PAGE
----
Comics are perhaps the most democratic medium of expression - bar none. All you need is an idea, a sheet of paper and a pencil and you too can be a comics creator.
Of course, it's not quite as simple as that. It's true that literally anyone can make a comic, but if you want people to actually pay money to read your work you need to be genuinely good. In fact, you need to be better than the folks published by the mainstream companies because you don't have the economies of scale, so your work is likely to be more expensive, and you don't have brand recognition - everyone knows who Batman or Captain Marvel are, your really cool Ninja Ferret? Not so much. Nobody's looking for that, if folk are going to notice it, let alone buy it, it needs to be something very special.
So, over the next few weeks we're going to take a look at some of the amazing work from people who just sat down, made their thing and made it very special indeed...
First up, the wonderful Rachael Smith, creator of Flimsy Kitten, I am Fire, House Party, The Rabbit, Artificial Flowers and the unutterably brilliant Wired Up Wrong. When I took over Destination Venus in 2016 I put out a call on social media for small press creators to get in touch and sell me their stuff. Rachael was the first person hit me up.
Based in the surprisingly bohemian West Yorkshire town of Hebden Bridge (which so far as I'm concerned makes her a local author), Smith has a real talent for depicting emotion with breathtaking honesty - there's a humanity in all of her work that sets it apart, whether she's telling the story of a young pyromaniac in I am Fire or a chaotic party thrown by disillusioned twenty somethings in House Party, her characters live and breathe - the realities that she creates in her work are, well, real - there's an emotional energy that almost audibly crackles as you read.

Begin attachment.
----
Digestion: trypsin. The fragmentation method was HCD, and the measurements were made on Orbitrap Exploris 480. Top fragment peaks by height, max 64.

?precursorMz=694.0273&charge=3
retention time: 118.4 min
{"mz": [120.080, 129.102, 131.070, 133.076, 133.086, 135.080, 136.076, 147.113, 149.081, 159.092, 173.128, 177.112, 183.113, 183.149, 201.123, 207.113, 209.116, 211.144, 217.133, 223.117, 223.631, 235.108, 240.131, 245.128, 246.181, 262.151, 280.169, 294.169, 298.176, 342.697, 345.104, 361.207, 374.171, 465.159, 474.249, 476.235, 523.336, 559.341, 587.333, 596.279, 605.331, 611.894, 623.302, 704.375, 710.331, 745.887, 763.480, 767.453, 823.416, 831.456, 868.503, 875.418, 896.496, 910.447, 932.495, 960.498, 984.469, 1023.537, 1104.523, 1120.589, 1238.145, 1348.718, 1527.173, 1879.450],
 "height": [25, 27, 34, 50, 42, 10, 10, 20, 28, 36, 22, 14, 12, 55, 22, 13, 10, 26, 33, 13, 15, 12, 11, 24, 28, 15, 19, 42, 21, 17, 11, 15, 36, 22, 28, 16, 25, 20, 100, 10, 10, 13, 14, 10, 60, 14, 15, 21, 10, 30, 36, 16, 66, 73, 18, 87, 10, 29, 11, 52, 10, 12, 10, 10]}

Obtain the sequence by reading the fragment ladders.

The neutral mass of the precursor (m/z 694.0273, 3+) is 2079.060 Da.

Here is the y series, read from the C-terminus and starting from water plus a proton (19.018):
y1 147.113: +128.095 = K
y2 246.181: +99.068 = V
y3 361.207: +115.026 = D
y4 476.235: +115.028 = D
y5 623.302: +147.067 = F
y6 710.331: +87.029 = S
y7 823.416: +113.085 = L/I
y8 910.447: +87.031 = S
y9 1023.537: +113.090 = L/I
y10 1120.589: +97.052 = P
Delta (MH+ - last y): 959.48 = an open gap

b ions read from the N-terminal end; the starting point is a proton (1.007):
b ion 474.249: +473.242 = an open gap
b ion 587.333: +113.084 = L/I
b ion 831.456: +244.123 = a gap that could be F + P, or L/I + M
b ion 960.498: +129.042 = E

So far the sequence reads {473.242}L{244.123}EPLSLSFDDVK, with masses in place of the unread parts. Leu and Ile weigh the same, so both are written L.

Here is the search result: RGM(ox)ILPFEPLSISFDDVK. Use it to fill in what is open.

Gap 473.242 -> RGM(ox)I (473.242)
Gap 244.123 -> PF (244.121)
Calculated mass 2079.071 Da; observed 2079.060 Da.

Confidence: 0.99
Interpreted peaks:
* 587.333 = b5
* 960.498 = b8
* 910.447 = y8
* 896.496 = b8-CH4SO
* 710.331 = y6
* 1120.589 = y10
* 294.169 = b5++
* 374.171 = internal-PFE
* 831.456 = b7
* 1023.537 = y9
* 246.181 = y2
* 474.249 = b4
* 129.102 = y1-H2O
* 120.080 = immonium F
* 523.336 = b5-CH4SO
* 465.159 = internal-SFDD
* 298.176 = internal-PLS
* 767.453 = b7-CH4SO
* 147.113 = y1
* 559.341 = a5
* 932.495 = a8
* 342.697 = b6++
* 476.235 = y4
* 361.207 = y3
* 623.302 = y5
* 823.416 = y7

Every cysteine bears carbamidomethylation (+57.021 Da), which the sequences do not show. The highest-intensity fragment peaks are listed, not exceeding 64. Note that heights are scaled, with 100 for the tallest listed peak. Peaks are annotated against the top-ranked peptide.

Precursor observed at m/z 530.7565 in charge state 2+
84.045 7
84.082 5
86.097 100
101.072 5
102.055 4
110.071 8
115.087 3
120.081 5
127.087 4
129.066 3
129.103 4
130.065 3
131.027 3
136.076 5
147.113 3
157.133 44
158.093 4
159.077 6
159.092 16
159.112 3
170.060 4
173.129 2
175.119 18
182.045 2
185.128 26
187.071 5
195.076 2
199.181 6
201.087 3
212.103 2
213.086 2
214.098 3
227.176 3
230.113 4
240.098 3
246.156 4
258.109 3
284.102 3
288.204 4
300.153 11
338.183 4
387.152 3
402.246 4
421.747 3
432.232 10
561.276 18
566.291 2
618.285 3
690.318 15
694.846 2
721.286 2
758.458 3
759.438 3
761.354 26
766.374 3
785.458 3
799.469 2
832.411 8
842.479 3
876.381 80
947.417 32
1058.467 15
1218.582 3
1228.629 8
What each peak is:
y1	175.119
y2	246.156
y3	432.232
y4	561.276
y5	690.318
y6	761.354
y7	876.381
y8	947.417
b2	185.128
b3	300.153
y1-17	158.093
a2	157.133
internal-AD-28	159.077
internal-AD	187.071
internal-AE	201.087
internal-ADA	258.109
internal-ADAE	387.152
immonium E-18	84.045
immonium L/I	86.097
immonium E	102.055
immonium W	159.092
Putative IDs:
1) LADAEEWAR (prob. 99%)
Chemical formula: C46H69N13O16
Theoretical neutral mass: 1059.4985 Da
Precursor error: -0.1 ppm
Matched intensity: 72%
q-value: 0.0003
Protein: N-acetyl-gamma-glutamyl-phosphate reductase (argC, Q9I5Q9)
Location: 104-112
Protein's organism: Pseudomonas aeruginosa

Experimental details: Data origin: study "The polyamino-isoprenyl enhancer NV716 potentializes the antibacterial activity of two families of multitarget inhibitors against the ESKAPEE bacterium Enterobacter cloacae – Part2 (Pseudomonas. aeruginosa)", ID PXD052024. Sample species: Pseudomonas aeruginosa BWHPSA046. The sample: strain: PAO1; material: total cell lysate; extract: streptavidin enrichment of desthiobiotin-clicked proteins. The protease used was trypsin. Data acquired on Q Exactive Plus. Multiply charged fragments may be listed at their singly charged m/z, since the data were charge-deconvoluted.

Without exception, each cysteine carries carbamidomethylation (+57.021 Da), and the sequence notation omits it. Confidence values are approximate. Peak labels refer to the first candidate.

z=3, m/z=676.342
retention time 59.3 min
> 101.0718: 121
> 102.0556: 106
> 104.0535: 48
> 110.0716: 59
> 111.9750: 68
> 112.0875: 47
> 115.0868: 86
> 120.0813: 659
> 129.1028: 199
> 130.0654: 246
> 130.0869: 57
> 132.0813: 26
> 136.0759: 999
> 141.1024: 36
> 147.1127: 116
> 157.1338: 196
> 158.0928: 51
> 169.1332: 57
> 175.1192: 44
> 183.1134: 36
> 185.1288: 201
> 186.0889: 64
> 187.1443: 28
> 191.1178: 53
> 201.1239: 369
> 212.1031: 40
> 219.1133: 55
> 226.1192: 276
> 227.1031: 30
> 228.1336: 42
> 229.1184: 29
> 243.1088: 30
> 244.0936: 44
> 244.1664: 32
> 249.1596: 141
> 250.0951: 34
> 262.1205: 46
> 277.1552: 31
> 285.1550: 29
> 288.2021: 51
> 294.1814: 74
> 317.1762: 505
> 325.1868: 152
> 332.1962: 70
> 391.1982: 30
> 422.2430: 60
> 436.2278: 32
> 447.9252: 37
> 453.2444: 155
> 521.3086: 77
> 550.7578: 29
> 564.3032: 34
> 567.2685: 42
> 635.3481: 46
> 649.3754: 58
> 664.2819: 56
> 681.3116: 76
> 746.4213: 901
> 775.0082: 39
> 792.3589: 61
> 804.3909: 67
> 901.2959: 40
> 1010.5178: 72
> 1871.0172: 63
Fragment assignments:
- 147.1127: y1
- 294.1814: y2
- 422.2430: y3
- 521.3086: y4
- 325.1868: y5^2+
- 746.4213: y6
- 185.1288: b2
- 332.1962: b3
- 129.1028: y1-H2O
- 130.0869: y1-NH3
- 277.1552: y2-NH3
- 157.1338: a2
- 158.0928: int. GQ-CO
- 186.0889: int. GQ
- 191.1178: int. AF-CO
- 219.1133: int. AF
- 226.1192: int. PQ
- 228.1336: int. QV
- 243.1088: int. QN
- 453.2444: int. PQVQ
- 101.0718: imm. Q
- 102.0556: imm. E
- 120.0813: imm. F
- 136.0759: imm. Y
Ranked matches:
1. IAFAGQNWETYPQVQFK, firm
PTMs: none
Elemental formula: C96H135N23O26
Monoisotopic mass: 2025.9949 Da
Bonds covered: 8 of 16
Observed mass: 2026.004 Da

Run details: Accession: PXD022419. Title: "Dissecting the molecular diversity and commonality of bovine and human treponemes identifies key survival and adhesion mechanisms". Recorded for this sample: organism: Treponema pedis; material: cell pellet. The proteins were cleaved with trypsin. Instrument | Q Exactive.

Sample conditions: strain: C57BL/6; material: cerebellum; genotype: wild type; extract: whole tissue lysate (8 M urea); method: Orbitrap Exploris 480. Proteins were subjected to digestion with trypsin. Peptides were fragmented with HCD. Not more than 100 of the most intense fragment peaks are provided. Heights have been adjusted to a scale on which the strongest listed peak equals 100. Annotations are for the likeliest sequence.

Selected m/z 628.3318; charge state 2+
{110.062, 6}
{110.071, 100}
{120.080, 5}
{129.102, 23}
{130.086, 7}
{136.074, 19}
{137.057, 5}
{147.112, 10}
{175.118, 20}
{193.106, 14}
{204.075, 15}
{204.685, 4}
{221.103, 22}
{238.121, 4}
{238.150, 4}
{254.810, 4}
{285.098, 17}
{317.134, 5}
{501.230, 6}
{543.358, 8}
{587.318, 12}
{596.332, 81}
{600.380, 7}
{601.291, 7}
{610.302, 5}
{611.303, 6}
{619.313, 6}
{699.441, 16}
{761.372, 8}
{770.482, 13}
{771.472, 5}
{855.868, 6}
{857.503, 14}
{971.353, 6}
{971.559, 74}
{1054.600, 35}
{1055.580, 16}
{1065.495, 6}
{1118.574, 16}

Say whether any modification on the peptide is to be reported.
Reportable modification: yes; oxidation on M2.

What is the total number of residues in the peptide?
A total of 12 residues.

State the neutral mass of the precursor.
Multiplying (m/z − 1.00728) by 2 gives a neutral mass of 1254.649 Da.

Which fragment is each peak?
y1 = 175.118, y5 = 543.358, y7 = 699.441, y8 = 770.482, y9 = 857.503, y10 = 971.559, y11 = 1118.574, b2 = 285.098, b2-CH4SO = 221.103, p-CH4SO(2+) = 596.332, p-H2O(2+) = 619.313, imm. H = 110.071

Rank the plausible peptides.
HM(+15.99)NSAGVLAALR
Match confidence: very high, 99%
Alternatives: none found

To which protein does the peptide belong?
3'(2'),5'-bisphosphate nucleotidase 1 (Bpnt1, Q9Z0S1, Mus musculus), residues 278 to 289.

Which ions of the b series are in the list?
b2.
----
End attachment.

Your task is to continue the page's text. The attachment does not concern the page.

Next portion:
The pinnacle of her creative achievement (so far, at least...) has to be Wired up Wrong. We're very big on mental health here at Desties, but we're all too painfully aware that an awful lot of books that describe the experience of people with mental ill-health are, how shall we put this? "Astonishingly disheartening" is probably the best description.
Which is why Wired up Wrong is so good - and so important.
It's a genuine feat of genius - an autobiographical book about living with anxiety and depression which is funny and engaging, does not belittle the issues and leaves the reader feeling good.
If I hadn't read it, I wouldn't believe it could be done.
But that's Rachael Smith for you - it really shouldn't be possible to make a book about anxiety and depression funny and uplifting while also avoiding cliche and cheap stereotypes and getting across some serious and uncomfortable truths about conditions people don't really like to talk about. But when you're as good as she is, you can do the impossible, and she has.
In all seriousness, if you have experienced anxiety or depression you should read this book because you'll recognise so much and know that you're not the only person going through it. If you know somebody with anxiety or depression you should read this book because it will help you understand how they feel and why they react to things in the way that they do. And if you're lucky enough to not be living with anxiety and depression, and don't know anyone who is, you should definitely read this book because frankly, you're wrong, and you need to know what the signs are.
Speaking as somebody who has lived with a depressive, and so though he knew what it was all about, and who later experienced depression at first hand and realised he didn't understand at all, I really wish I'd read this book twenty years ago. If I had I'd have been better prepared for both sets of circumstances. Wired up Wrong helped me understand things about myself that I hadn't fully processed.
Yep. It's that good.
But don't just take my word for it - GOSH! Comics, one of the country's finest comics emporiums (we'd quite like to be them when we grow up...) praised Smith's "balance of clean line, sharp wit and expressive cartooning" going on to suggest that she is "shaping up to be a major talent in British comics.” We reckon they're right.